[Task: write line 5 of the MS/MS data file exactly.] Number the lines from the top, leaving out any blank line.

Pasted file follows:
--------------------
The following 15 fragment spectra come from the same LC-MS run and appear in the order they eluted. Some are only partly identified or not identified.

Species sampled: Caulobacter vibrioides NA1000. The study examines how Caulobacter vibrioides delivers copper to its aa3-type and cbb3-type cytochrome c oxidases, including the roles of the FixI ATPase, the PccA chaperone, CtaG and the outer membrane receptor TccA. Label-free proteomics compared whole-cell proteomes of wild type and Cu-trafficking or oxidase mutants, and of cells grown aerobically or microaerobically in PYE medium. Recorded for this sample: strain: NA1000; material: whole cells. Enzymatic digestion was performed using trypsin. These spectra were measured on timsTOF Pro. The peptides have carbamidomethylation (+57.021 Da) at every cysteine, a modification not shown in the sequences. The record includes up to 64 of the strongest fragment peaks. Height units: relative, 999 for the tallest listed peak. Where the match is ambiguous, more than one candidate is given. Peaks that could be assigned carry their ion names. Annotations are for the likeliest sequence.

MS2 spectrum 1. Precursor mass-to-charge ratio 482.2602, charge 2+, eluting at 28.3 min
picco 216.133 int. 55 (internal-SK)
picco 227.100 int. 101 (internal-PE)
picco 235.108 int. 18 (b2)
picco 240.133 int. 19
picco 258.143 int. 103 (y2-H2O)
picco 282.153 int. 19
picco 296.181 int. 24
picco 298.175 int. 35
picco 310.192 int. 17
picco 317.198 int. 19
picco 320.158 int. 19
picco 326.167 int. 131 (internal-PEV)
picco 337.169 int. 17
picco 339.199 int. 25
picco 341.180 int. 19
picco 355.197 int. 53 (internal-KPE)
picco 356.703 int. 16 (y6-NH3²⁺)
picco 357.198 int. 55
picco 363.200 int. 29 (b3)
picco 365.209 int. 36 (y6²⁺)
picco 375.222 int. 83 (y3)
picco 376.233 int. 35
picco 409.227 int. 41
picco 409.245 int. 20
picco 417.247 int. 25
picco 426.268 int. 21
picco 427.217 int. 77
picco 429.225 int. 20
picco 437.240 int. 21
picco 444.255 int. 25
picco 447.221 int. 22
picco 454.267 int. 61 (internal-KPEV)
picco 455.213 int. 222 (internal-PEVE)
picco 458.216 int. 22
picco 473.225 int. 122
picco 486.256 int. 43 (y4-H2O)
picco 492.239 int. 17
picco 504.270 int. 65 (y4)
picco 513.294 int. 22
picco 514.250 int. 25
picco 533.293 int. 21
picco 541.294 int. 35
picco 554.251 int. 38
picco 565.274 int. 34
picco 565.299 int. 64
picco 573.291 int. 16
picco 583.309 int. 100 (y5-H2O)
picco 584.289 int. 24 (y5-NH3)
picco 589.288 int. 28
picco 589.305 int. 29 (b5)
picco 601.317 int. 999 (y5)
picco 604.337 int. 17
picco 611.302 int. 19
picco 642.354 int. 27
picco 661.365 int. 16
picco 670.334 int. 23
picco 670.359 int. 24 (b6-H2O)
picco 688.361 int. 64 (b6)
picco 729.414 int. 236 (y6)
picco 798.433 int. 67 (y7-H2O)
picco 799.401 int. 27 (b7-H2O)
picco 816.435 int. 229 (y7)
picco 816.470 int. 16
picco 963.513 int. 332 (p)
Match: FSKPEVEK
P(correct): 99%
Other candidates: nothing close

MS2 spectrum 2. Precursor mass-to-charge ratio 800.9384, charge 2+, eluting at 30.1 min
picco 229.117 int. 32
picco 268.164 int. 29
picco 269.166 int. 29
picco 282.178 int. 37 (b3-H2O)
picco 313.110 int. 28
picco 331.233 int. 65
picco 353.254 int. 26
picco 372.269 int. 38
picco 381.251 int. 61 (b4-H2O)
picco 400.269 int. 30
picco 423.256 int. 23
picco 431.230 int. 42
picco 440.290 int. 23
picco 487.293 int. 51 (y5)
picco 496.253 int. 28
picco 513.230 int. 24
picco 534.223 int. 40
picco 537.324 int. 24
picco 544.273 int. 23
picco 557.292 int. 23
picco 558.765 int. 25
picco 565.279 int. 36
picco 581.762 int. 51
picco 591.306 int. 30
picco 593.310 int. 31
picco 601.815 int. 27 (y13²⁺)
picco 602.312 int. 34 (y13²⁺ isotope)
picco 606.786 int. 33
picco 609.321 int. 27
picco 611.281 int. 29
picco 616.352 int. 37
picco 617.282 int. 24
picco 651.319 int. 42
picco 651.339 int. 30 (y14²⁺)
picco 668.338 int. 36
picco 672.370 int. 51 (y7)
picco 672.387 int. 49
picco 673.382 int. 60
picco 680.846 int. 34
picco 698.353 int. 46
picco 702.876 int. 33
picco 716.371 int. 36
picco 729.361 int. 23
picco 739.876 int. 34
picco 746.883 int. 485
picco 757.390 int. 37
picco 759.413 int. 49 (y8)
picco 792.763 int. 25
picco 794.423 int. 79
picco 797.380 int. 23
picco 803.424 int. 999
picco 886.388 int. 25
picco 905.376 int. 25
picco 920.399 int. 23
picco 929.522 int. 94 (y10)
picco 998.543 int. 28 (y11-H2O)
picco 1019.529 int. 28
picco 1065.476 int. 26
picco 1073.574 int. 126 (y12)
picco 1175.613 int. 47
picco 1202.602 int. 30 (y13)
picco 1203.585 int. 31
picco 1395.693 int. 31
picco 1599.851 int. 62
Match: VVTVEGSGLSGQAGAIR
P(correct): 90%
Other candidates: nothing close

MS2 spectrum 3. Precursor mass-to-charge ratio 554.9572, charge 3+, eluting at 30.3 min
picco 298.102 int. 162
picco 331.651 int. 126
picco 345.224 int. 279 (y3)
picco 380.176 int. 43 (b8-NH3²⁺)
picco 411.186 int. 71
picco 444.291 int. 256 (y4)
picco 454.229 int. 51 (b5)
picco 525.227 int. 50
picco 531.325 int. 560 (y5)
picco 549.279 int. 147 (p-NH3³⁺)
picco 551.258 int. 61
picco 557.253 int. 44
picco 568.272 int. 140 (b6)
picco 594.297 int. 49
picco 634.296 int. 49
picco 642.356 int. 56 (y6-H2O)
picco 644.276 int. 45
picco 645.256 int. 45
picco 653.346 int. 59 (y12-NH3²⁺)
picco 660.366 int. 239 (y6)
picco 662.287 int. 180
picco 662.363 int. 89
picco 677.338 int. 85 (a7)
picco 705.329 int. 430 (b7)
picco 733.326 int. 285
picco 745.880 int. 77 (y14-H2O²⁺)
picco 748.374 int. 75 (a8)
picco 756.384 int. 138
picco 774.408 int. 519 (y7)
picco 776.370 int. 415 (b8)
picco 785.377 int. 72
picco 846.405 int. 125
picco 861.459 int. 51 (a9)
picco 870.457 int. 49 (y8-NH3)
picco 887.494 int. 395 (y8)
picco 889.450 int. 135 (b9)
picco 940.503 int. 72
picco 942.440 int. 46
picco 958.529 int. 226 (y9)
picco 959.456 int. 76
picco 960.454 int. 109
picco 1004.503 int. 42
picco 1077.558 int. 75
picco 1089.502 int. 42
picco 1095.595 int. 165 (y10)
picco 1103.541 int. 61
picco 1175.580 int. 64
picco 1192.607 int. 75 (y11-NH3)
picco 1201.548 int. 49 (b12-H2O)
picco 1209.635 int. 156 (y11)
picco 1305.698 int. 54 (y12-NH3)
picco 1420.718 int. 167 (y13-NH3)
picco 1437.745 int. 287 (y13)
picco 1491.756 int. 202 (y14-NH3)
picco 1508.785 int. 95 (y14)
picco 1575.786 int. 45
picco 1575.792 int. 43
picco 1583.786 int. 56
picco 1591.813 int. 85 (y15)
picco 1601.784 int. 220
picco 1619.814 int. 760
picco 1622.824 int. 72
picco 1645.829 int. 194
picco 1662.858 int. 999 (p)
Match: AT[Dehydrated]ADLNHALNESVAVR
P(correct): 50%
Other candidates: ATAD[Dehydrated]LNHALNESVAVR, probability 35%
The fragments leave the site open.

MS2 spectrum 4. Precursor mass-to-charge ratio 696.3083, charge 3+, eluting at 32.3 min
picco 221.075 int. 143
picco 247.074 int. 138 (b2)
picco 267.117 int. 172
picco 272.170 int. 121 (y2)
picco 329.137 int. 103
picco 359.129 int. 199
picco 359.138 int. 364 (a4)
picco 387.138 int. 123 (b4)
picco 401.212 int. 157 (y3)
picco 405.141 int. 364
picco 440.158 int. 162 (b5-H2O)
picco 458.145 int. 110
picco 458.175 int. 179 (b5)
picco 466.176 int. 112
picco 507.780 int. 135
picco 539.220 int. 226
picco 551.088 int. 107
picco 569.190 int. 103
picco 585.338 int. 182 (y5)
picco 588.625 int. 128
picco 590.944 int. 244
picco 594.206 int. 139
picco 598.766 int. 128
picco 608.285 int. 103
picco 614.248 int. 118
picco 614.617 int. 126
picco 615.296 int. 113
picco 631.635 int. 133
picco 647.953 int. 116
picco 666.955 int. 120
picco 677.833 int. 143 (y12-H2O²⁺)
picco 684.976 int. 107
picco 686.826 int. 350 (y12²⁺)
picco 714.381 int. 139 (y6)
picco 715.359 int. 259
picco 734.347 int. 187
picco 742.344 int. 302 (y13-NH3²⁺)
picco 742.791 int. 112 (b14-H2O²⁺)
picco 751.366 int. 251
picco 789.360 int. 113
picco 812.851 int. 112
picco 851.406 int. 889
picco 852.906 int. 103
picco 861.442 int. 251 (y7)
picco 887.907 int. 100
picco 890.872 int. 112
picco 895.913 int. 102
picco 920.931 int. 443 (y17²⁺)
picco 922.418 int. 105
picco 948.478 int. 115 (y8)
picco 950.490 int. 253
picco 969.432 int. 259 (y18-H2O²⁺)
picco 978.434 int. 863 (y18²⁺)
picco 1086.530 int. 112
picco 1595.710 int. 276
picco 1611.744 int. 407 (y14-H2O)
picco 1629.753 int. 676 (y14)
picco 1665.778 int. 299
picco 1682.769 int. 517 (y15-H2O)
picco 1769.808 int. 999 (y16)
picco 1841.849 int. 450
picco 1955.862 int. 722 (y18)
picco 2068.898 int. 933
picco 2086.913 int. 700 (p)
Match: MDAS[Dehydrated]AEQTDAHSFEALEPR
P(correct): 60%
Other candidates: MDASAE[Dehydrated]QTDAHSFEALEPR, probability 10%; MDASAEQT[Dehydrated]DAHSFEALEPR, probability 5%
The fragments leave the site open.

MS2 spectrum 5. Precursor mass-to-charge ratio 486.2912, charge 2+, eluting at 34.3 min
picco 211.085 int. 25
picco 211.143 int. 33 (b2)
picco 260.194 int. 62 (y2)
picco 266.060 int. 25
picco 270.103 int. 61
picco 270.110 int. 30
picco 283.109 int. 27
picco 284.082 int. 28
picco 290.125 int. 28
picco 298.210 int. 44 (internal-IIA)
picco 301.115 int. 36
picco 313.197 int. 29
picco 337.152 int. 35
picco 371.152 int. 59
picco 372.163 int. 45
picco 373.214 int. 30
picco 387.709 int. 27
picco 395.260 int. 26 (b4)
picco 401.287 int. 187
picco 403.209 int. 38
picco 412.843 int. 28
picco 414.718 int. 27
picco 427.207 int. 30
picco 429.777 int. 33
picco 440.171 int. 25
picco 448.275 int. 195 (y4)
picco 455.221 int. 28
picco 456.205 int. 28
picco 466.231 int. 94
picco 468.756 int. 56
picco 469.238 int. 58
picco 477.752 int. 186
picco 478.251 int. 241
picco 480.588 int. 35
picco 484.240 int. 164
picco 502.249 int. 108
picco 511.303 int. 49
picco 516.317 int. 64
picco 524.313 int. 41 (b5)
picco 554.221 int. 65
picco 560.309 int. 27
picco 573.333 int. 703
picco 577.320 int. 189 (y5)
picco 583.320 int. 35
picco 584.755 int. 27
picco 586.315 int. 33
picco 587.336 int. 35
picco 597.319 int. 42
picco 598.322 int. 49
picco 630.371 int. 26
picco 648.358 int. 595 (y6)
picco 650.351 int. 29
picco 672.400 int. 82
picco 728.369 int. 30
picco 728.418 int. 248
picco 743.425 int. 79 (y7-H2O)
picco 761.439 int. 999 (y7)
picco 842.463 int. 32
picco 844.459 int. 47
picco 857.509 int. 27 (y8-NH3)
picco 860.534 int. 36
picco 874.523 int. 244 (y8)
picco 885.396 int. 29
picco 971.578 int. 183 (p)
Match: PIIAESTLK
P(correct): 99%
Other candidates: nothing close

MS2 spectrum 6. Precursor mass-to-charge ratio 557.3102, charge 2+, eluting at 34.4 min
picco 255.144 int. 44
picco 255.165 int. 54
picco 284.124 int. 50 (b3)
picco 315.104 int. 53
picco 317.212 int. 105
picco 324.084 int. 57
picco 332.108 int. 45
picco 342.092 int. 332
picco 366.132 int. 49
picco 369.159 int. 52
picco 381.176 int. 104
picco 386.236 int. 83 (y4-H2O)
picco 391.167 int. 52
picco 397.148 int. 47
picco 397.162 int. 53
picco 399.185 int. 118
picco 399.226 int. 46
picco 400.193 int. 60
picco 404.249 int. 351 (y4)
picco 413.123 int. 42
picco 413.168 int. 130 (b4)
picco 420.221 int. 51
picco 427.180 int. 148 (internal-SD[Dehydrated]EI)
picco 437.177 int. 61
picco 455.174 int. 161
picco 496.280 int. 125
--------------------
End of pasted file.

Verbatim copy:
picco 227.100 int. 101 (internal-PE)